There are a series of lectures throughout the duration of the exhibition; you can find the exhibition lecture schedule here.

I will be speaking with VII photographer Christopher Morris and the Deputy Head of the ICRC Regional Delegation to the US and Canada, Martin de Boer, about the use of photojournalism in telling stories of war’s impacts. My talk will focus on the legacy of psychological trauma in post-conflict Cambodia.

Please come down, if not for the opening, then for any of the subsequent lectures or simply to see the photographs on from one of the leading editorial photo agencies in the world.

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Importance of Social Media for Storytelling: “My Virginity for $300”

May 24th, 2010

kobreIt is with both pride and thanks that I recognize the publishing of my work by both duckrabbit and kobrechannel. Their acknowledgment increases traffic, views, and relevance of the work. The shout-out lets their audiences know this story exists and, because of the self selecting nature of the web, their viewers actually care about either the content or the method of storytelling. Mass market publications must have more content to appease vastly varying tastes; that means greater overhead for them and, for the viewer, more to sort through to find the content he or she is interested it. Judging by the ongoing collapse and fracturing of editorial publishing, the older, mass market method is no longer as relevant.

One can’t deny the power of social media, this interconnected, interactive, internet based existence. It leverages the decentralization of communication, allowing individuals to publish rich media, to shout the news into an electronic network connected to the eyes and ears of our audience, be it one or a million.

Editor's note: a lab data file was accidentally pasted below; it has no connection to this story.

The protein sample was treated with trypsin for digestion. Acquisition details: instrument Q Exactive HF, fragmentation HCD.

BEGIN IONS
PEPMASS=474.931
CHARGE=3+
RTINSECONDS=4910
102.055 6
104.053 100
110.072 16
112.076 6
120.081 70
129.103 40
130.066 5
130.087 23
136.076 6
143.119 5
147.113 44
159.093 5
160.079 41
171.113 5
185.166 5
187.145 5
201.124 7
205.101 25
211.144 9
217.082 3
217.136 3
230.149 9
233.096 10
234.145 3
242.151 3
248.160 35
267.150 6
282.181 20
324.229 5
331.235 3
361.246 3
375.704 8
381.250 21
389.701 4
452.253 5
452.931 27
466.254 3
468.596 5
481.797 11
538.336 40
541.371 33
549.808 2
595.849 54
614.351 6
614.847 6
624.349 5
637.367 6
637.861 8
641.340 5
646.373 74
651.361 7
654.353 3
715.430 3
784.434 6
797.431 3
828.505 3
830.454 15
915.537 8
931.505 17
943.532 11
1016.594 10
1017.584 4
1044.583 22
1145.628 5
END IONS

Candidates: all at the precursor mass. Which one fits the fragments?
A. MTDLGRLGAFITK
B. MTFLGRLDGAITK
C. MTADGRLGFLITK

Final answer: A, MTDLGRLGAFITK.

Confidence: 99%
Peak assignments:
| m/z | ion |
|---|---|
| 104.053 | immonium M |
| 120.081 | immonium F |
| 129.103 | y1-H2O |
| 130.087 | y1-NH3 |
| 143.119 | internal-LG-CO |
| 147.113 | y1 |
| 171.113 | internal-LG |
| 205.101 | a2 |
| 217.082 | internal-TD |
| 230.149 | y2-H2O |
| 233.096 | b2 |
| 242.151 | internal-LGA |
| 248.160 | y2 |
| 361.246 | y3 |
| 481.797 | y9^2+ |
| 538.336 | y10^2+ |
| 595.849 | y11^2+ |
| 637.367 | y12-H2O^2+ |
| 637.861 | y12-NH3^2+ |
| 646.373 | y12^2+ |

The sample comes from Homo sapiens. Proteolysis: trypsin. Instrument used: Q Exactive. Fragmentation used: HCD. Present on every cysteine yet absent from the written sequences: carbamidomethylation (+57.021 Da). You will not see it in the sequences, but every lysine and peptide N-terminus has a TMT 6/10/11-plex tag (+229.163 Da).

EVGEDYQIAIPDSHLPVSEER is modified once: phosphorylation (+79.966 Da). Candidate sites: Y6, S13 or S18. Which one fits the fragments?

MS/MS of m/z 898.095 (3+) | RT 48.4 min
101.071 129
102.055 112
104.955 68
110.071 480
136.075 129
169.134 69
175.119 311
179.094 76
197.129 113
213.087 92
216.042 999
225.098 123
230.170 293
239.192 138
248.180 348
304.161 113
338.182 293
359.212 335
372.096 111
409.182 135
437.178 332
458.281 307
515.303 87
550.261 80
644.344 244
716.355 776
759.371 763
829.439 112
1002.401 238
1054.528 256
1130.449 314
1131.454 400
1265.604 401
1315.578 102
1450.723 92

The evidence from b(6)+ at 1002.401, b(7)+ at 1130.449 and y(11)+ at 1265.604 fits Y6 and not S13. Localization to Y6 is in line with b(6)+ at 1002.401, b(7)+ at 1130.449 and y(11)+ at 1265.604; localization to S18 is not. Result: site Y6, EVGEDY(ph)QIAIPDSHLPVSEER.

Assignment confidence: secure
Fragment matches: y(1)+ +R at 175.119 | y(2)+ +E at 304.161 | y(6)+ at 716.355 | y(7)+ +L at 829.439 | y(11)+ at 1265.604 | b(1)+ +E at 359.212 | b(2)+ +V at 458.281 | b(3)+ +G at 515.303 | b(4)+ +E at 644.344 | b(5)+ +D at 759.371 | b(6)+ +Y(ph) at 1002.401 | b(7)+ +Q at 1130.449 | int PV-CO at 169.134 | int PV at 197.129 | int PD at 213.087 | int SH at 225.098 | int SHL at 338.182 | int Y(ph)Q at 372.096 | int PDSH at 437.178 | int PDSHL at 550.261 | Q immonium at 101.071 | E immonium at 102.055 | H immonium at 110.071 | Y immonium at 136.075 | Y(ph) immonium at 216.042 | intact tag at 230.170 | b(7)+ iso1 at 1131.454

The ease of publishing means the internet is awash in content, some hyper local, some global, and a lot of it is simply “noise.” Rising over the chaos and clutter and distraction is difficult when attention spans are growing shorter and the bandwidth increasingly clogged. Lest we become wallflowers of the web, content generators must leverage social media, as a concept, tool, and methodology. We must honor its tenets of give and take, participation, contribution. We must build an existence from the comfort of our computer chair, creating an avatar for the cocktail party of the virtual world. The quality, and the quantity, of our relationships determine our popularity, our volume, our influence.

duckrabbitAll that being said, what I am most grateful for is that Srey Neth has greater opportunity to be heard, to have an impact, and to make a difference. When she shared her story with me, I took on the responsibility of giving her voice farther reach. She wants the world to know that she is no longer captive of her experience; instead, she is using it to make a difference.